Our final day in Pisa and an opportunity to explore some of the city’s less well known sights. Our first stop of the day was the University of Pisa Botanical Gardens (Orto botanico di Pisa) nestled on the street behind its more famous neighbour, the Leaning Tower. Admission to the gardens and botanical museum is €4 and we were pleased to discover that it had recently re-opened its doors to visitors.
The university gardens were originally built on the banks of the River Arno but were relocated to their present position in 1591. They are noted for being the first botanical gardens in Europe and were the inspiration of the physicist and botanist Luca Ghini. The gardens gradually extended to their current size of three hectares and are home to plants from all over the world so we were eager to explore. The sunshine from the previous days had vanished but although overcast it was still lovely and warm.
The gardens were originally established with the construction of a medicinal herb garden where plants with healing properties were grown, catalogued and exhibited according to their identity. The garden now includes 140 species of medicinal plants from all corners of the world.
It was very peaceful strolling through the gardens inhaling the fragrant scent of azaleas, admiring ponds filled with flowering water lilies and many other aquatic plants, mostly extinct in nature.
We continued along a path into the arboretum where we found ancient trees including a rare Chinese ginkgo planted at the end of the 18th century and a camphor dating from 1872. Alongside these rare varieties, we wandered through groves of bamboo reminding us of lovely holidays spend in south east Asia.
There are several of the earliest iron framed greenhouses built in Italy containing succulents and tropical plants all clearly labelled but my absolute favourite was the greenhouse containing the Victoria Amazonica which is the largest of the family of water lilies with leaves of up to 3m (10ft) that float on the water’s surface. These were not flowering but reminded us of our visit to the wonderful Uppsala Botanical Garden two years earlier where we were fortunate to view them in bloom.
To round off our visit we enjoyed a self guided tour of The Botanical Museum, housed in the Scuole Botanica. The museum retains its original exterior appearance and contains a library, a gallery of specimens and a collection of ancient microscopes used for studying and preserving seeds. It was also interesting to view a glass cabinet containing birds nests which had been found in the garden and catalogued alongside drawings, portraits of botanists and other artwork.
My verdict, a delightful small garden to visit and an oasis of calm after viewing the famous Leaning Tower just around the corner. The garden’s website suggested booking a timed slot in advance but we took a chance and managed to get in straightaway on a Monday morning in August.
Whilst walking back along the Lungarno Gambacorti (riverside embankment) we stumbled upon the beautiful small church of Santa Maria della Spina. This tiny Gothic church was originally built as a simple place of worship for seamen who would go there to pray for a safe return. In the 14th century the church was enlarged and came to house a valuable relic from the Holy Land. The relic was supposedly a thorn ‘Spina’ from Christ’s crown and this is how the church took its name.
The enlarged church needed to reflect the value of its relics so the best Italian artists of the time were invited to work on its sumptuous decorations. By contrast the interior is exceedingly plain but as the church doors were firmly locked we were unable to peep inside to see for ourselves.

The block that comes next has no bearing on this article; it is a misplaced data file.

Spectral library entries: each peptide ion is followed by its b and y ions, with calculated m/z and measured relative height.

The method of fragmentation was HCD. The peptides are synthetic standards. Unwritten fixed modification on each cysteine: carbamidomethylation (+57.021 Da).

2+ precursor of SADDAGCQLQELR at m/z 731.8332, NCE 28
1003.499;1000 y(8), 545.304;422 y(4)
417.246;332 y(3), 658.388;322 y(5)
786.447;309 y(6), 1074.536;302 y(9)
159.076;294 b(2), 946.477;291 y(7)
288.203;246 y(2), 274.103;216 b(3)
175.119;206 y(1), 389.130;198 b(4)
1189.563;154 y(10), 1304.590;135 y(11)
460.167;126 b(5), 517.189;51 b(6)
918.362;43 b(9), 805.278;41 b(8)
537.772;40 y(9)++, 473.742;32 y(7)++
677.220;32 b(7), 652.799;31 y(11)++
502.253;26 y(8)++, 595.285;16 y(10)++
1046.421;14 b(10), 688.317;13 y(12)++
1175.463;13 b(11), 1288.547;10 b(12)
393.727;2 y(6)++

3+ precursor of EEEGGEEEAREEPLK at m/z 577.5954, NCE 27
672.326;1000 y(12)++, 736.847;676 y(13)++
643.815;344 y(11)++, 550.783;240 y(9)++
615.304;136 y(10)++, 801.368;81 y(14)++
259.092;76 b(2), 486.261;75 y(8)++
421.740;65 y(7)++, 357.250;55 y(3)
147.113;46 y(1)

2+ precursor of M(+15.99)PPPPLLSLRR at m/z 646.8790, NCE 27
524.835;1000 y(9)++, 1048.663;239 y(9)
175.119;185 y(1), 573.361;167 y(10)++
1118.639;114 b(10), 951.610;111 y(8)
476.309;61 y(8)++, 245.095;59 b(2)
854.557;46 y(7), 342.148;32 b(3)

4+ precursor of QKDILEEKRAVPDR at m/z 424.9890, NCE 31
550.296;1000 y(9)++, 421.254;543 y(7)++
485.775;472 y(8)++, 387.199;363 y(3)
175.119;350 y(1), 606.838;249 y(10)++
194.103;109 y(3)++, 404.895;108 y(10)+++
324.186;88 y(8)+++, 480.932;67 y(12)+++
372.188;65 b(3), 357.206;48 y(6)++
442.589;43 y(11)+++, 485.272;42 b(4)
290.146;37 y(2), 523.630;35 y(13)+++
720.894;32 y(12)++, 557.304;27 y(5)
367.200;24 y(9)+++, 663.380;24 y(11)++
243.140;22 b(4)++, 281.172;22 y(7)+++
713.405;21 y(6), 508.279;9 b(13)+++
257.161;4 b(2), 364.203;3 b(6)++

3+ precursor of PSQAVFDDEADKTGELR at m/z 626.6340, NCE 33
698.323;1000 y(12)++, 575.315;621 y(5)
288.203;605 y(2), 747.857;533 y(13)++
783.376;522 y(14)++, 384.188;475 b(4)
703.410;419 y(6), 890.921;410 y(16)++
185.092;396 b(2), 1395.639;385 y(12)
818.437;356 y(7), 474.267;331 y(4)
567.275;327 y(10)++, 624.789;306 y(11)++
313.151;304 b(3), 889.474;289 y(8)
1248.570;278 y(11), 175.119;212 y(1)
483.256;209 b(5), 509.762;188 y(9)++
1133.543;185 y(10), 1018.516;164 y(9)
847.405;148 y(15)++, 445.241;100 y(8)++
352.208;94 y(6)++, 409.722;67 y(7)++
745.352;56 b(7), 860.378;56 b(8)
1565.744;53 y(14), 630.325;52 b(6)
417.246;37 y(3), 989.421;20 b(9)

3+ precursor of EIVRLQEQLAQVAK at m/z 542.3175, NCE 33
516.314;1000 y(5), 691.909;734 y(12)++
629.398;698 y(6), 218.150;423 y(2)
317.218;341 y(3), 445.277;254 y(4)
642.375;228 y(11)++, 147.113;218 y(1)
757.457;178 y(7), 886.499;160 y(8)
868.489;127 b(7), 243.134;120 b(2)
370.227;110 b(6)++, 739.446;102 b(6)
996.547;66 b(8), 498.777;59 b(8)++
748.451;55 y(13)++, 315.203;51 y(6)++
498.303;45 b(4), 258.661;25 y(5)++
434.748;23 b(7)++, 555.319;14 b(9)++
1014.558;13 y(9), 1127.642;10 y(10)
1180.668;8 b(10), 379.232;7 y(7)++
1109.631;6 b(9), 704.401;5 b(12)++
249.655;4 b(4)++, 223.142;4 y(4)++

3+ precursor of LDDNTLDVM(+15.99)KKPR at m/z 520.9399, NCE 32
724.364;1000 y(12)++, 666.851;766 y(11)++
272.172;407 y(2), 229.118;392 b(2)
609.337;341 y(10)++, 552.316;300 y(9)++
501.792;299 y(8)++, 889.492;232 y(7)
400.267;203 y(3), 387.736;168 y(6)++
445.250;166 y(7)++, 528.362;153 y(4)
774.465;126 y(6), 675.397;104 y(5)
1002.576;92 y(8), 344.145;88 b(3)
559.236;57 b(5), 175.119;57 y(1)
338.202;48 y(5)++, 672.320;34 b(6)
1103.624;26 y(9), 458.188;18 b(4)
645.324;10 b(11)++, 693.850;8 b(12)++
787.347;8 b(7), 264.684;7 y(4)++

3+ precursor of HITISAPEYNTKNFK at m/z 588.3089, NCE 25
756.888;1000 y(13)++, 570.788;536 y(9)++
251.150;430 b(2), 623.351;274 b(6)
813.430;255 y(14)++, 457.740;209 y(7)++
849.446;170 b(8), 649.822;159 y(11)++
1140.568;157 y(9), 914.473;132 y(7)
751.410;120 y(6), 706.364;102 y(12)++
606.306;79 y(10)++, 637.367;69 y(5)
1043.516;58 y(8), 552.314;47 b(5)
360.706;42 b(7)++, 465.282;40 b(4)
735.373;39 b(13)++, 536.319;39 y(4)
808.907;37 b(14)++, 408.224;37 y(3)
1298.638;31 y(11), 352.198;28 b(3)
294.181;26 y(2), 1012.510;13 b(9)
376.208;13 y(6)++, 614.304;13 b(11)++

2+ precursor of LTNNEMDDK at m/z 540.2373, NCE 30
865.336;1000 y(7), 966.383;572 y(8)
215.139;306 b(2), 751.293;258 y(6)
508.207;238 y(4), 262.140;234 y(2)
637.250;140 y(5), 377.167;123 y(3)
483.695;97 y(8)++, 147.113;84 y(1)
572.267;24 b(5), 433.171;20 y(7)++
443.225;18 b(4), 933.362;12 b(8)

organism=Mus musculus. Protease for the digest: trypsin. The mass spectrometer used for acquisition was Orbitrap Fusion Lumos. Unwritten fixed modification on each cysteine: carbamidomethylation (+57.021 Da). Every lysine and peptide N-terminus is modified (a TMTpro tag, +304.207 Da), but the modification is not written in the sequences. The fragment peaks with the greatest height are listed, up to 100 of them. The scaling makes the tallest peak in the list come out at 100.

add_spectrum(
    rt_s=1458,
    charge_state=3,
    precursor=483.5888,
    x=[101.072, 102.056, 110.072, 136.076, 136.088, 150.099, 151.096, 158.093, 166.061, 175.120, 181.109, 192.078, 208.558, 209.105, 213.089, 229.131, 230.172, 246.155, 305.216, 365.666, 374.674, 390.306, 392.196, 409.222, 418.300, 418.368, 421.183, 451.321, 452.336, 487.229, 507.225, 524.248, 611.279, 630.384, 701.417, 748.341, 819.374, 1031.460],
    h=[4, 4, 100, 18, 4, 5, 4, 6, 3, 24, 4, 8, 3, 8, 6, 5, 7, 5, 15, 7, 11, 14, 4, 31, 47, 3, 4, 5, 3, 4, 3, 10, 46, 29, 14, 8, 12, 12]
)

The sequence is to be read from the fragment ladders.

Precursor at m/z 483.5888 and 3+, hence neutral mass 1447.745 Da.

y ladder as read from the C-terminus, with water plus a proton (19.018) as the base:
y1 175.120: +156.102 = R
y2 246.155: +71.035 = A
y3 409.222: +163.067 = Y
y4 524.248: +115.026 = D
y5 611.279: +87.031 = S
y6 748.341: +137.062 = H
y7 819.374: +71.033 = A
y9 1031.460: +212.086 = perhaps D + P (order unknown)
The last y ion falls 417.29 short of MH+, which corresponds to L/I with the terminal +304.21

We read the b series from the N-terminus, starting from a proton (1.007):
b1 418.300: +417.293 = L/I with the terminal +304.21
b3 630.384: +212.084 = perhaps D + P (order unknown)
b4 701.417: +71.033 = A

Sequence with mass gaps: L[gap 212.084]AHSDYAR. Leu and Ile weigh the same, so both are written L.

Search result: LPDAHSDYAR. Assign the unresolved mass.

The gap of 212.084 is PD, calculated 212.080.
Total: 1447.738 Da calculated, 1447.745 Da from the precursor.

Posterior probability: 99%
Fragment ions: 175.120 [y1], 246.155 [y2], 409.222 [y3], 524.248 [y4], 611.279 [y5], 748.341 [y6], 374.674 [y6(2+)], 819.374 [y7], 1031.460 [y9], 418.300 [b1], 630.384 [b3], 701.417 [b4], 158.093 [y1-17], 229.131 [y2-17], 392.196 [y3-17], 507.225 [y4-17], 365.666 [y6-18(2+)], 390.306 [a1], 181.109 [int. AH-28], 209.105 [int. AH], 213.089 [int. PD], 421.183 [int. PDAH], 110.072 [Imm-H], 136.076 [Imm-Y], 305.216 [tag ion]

Returning to the hotel to collect our luggage, we stopped briefly to view a mural on the wall of the church of St. Anthony between the railway station and Piazza Vittorio Emanuele II. This striking piece of art was painted by the young American artist Keith Haring in 1989 just months before his death from AIDS. The artwork is entitled Tuttomondo with its theme of peace and harmony reflected through the links of 30 figures, each representing a different aspect of peace in the world. Facing the artwork is the Keith Art Shop Cafe where you can sip a coffee whilst admiring the installation.
Our weekend hotel reservation included a late check out of 2.00 p.m. so we gathered our belongings before checking out and walking along to the airport, taking less than 20 minutes.
On entering the departure terminal, it was necessary to pass through a disinfectant spraying arch before making our way through to security and into the airside lounge, which was crowded as several flights were due to depart around the same time. We eventually found somewhere to sit until it was time to board our own flight back to Leeds-Bradford. This departed on time and appeared almost full and luck was on my side once again as I had been allocated a window seat in an emergency exit row, providing me with a little extra leg room.
The flight was smooth and I enjoyed gazing out of the window at the cotton wool like clouds on our way back to northern England, where we landed slightly ahead of schedule. After disembarking the aircraft in the usual way, I was rather surprised that in these days of social distancing we were then packed liked sardines onto shuttle buses when the terminal building was literally steps away!
That aside, it had been a lovely weekend break in Tuscany and being our first overseas trip since lockdown, one I’ll remember always! There’s definitely more to Pisa than just its iconic Leaning Tower and it made an excellent base for visiting both Florence and Livorno. I do hope I might have inspired some of you to take the plunge and start travelling once again as if you’re like me, I’m certain you’ll feel much better for it!
Until next time …….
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